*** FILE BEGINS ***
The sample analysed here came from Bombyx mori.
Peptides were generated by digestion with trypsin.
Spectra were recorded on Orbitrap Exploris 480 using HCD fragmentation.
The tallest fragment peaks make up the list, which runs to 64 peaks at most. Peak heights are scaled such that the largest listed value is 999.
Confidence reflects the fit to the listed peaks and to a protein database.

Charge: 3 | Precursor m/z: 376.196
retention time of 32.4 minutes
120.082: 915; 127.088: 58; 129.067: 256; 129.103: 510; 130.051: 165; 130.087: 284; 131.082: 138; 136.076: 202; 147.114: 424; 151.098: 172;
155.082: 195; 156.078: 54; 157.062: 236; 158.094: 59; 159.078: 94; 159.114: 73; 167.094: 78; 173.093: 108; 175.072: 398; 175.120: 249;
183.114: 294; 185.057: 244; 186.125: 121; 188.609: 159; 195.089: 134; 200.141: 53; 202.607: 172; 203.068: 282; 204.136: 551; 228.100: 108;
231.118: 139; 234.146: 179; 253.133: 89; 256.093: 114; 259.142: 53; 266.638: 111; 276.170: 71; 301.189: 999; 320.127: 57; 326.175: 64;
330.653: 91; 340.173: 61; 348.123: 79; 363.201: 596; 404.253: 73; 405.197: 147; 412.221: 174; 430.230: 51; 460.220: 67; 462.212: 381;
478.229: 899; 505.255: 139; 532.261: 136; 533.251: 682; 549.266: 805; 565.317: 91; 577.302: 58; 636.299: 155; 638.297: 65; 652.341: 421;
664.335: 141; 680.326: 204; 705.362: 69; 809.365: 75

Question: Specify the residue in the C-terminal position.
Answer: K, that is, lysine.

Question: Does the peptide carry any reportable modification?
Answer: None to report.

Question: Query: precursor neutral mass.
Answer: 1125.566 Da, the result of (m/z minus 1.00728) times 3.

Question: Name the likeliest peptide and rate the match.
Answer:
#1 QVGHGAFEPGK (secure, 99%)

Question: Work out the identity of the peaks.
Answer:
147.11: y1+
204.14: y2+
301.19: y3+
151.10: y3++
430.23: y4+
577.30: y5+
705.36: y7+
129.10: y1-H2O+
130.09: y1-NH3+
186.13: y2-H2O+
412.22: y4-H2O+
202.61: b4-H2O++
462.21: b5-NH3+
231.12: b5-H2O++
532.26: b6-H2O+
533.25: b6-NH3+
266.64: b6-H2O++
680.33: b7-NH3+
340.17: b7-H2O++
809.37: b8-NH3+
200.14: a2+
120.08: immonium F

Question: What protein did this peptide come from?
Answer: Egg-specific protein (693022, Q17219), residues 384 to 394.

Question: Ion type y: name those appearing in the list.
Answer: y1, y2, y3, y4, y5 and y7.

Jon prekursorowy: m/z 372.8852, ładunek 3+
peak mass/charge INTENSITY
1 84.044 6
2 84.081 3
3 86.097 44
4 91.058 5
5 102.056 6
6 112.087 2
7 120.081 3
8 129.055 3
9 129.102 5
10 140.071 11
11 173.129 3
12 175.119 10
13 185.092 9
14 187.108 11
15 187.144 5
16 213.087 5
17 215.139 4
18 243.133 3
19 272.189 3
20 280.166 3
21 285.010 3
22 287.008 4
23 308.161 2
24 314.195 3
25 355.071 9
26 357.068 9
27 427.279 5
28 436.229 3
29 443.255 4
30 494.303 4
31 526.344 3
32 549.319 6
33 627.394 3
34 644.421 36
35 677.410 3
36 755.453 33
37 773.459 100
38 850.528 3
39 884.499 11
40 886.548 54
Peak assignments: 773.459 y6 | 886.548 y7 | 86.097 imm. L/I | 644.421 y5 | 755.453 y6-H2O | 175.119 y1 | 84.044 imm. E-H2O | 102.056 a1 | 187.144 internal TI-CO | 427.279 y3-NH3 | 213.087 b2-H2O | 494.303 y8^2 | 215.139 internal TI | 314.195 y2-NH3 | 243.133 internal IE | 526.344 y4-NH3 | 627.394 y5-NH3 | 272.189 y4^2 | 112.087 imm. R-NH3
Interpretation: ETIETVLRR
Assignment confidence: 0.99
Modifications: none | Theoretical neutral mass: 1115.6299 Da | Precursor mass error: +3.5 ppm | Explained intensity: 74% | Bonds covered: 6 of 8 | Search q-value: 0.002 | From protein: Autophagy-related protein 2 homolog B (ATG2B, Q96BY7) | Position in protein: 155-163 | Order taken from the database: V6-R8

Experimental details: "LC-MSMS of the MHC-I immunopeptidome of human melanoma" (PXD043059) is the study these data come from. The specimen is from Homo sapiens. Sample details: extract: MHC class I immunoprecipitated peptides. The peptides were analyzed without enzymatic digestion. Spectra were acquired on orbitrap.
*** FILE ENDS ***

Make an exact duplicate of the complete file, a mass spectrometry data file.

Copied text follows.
The sample analysed here came from Bombyx mori.
Peptides were generated by digestion with trypsin.
Spectra were recorded on Orbitrap Exploris 480 using HCD fragmentation.
The tallest fragment peaks make up the list, which runs to 64 peaks at most. Peak heights are scaled such that the largest listed value is 999.
Confidence reflects the fit to the listed peaks and to a protein database.

Charge: 3 | Precursor m/z: 376.196
retention time of 32.4 minutes
120.082: 915; 127.088: 58; 129.067: 256; 129.103: 510; 130.051: 165; 130.087: 284; 131.082: 138; 136.076: 202; 147.114: 424; 151.098: 172;
155.082: 195; 156.078: 54; 157.062: 236; 158.094: 59; 159.078: 94; 159.114: 73; 167.094: 78; 173.093: 108; 175.072: 398; 175.120: 249;
183.114: 294; 185.057: 244; 186.125: 121; 188.609: 159; 195.089: 134; 200.141: 53; 202.607: 172; 203.068: 282; 204.136: 551; 228.100: 108;
231.118: 139; 234.146: 179; 253.133: 89; 256.093: 114; 259.142: 53; 266.638: 111; 276.170: 71; 301.189: 999; 320.127: 57; 326.175: 64;
330.653: 91; 340.173: 61; 348.123: 79; 363.201: 596; 404.253: 73; 405.197: 147; 412.221: 174; 430.230: 51; 460.220: 67; 462.212: 381;
478.229: 899; 505.255: 139; 532.261: 136; 533.251: 682; 549.266: 805; 565.317: 91; 577.302: 58; 636.299: 155; 638.297: 65; 652.341: 421;
664.335: 141; 680.326: 204; 705.362: 69; 809.365: 75

Question: Specify the residue in the C-terminal position.
Answer: K, that is, lysine.

Question: Does the peptide carry any reportable modification?
Answer: None to report.

Question: Query: precursor neutral mass.
Answer: 1125.566 Da, the result of (m/z minus 1.00728) times 3.

Question: Name the likeliest peptide and rate the match.
Answer:
#1 QVGHGAFEPGK (secure, 99%)

Question: Work out the identity of the peaks.
Answer:
147.11: y1+
204.14: y2+
301.19: y3+
151.10: y3++
430.23: y4+
577.30: y5+
705.36: y7+
129.10: y1-H2O+
130.09: y1-NH3+
186.13: y2-H2O+
412.22: y4-H2O+
202.61: b4-H2O++
462.21: b5-NH3+
231.12: b5-H2O++
532.26: b6-H2O+
533.25: b6-NH3+
266.64: b6-H2O++
680.33: b7-NH3+
340.17: b7-H2O++
809.37: b8-NH3+
200.14: a2+
120.08: immonium F

Question: What protein did this peptide come from?
Answer: Egg-specific protein (693022, Q17219), residues 384 to 394.

Question: Ion type y: name those appearing in the list.
Answer: y1, y2, y3, y4, y5 and y7.

Jon prekursorowy: m/z 372.8852, ładunek 3+
peak mass/charge INTENSITY
1 84.044 6
2 84.081 3
3 86.097 44
4 91.058 5
5 102.056 6
6 112.087 2
7 120.081 3
8 129.055 3
9 129.102 5
10 140.071 11
11 173.129 3
12 175.119 10
13 185.092 9
14 187.108 11
15 187.144 5
16 213.087 5
17 215.139 4
18 243.133 3
19 272.189 3
20 280.166 3
21 285.010 3
22 287.008 4
23 308.161 2
24 314.195 3
25 355.071 9
26 357.068 9
27 427.279 5
28 436.229 3
29 443.255 4
30 494.303 4
31 526.344 3
32 549.319 6
33 627.394 3
34 644.421 36
35 677.410 3
36 755.453 33
37 773.459 100
38 850.528 3
39 884.499 11
40 886.548 54
Peak assignments: 773.459 y6 | 886.548 y7 | 86.097 imm. L/I | 644.421 y5 | 755.453 y6-H2O | 175.119 y1 | 84.044 imm. E-H2O | 102.056 a1 | 187.144 internal TI-CO | 427.279 y3-NH3 | 213.087 b2-H2O | 494.303 y8^2 | 215.139 internal TI | 314.195 y2-NH3 | 243.133 internal IE | 526.344 y4-NH3 | 627.394 y5-NH3 | 272.189 y4^2 | 112.087 imm. R-NH3
Interpretation: ETIETVLRR
Assignment confidence: 0.99
Modifications: none | Theoretical neutral mass: 1115.6299 Da | Precursor mass error: +3.5 ppm | Explained intensity: 74% | Bonds covered: 6 of 8 | Search q-value: 0.002 | From protein: Autophagy-related protein 2 homolog B (ATG2B, Q96BY7) | Position in protein: 155-163 | Order taken from the database: V6-R8

Experimental details: "LC-MSMS of the MHC-I immunopeptidome of human melanoma" (PXD043059) is the study these data come from. The specimen is from Homo sapiens. Sample details: extract: MHC class I immunoprecipitated peptides. The peptides were analyzed without enzymatic digestion. Spectra were acquired on orbitrap.